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self been a bond-servant and had twice been sold. He tells us that the bond-servants were usually treated worse than the negro slaves, for, as the latter were the actual property of their masters, they took some care to preserve them. After describing the situation of the bond-servants in the islands belonging to France, and saying that he has seen bond-servants beaten to death in the French portion of Hispaniola, now Hayti, he thus continues: "The planters that inhabit the Cariby Islands are rather worse and more cruel to their servants than the precedent. In the Isle of St. Christopher dwelleth one, whose name is Bettesa, very well known among the Dutch merchants, who hath killed above an hundred of his servants with blows and stripes. The English do the same with their servants, and the mildest cruelty they exercise towards them is that, when they have served six years of their time (the years they are bound for among the English being seven complete), they use them with such cruel hardship as forceth them to beg of their masters to sell them unto others, although it be to begin another servitude of seven years, or, at least, three or four. I have known many who, after this manner, served fifteen and twenty years before they could obtain their freedom. . . . To advance this trade, some persons there are who go purposely to France (the same happeneth in England and other countries), and, travelling through the cities, towns, and villages, endeavour to pick up young men or boys, whom they transport, by making them great promises. These having once allured and conveyed them into the islands I speak of, they force to work like horses, the toil they impose upon them being much harder than what they usually enjoin unto the negroes their slaves."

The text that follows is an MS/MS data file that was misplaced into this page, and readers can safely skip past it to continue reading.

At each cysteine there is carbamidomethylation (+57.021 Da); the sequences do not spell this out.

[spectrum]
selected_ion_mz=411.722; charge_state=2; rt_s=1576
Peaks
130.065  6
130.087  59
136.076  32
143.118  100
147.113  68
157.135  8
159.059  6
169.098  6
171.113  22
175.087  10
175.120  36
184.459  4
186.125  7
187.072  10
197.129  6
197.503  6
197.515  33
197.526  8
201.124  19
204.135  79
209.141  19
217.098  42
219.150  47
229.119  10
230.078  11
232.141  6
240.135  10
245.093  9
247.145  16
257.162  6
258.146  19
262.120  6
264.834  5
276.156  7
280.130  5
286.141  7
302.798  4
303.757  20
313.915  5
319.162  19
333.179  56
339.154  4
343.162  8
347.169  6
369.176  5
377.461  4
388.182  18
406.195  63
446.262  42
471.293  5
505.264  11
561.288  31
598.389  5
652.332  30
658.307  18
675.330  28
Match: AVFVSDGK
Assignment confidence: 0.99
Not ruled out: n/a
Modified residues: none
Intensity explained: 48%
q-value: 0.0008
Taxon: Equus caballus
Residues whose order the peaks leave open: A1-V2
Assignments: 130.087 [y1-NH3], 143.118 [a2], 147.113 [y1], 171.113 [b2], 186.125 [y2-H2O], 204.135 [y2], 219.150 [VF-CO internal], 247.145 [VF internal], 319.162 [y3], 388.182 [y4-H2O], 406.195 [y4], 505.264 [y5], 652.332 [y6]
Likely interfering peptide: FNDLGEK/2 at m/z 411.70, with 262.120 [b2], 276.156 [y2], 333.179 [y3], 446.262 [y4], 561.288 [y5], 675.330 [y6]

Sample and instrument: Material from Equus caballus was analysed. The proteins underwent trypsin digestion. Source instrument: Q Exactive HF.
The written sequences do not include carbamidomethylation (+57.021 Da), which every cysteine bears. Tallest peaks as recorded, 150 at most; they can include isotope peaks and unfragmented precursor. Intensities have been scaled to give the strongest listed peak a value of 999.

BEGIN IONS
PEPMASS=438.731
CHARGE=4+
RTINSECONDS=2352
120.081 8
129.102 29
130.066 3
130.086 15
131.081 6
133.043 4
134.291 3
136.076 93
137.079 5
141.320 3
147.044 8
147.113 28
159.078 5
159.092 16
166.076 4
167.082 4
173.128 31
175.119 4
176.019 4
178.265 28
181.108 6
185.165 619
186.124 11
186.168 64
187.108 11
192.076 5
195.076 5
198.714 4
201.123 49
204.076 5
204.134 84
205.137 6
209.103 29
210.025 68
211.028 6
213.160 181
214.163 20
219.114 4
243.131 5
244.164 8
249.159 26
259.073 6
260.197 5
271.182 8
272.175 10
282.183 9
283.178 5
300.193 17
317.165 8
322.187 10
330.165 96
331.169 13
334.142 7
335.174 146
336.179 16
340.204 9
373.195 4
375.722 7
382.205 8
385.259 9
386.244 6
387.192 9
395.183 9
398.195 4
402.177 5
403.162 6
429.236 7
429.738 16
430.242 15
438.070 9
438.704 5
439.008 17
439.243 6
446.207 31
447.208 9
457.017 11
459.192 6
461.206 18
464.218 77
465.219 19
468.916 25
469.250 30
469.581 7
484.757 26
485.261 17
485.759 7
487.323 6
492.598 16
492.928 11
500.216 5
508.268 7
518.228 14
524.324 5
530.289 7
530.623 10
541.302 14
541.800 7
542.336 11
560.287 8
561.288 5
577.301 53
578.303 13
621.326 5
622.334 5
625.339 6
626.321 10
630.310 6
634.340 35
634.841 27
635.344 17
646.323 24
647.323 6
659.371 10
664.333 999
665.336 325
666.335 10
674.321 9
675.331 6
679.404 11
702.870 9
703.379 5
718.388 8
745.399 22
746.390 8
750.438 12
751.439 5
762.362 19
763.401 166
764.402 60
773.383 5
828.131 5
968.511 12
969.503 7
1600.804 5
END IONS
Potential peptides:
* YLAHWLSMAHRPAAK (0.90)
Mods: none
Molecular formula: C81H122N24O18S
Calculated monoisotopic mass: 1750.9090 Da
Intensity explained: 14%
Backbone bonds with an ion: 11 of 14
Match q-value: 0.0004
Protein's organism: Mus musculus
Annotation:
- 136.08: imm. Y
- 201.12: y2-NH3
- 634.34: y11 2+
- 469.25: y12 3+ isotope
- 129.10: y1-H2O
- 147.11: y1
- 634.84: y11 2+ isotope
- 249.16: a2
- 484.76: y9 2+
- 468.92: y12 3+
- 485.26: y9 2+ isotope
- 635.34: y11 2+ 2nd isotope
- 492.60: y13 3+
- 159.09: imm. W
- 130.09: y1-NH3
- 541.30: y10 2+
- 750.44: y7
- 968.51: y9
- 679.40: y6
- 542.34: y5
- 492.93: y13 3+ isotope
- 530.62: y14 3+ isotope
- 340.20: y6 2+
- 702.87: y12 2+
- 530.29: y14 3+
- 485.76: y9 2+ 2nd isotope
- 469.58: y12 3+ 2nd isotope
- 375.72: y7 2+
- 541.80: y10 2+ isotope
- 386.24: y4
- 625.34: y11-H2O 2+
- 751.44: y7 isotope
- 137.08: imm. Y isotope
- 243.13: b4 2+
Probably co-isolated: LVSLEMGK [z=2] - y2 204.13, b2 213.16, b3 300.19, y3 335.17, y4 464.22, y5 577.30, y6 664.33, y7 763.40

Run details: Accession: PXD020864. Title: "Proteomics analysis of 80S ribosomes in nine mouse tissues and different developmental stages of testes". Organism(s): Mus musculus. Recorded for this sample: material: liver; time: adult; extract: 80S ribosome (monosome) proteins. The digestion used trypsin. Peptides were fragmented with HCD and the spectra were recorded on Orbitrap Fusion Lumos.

A terrible indictment of seventeenth-century planters this, and on the whole, except perhaps in the actual number killed by the Dutchman Bettesa, not an exaggerated one, for we find General Brayne, who arrived in Jamaica as governor in December, 1656, urging Cromwell to have negro slaves imported from Africa, on the ground that, as the planters would have to pay for them, they would have an interest in the preservation of their lives, which was wanting in the case of bond-servants, numbers of whom were killed by overwork and cruel treatment.

The little village of Payerne, near the Lake of Neubourg, Switzerland, possesses a unique curiosity in the shape of the saddle of Queen Bertha, who founded the Abbey of the Benedictines at Neubourg, now converted into an educational establishment, in a. d. 901. The saddle is of marked antique shape, and has an opening on the pommel, which was intended to hold the lady's distaff; for the good queen would not lose a moment of her time, and set a profitable example to her subjects by busying herself with spinning while she was on horseback.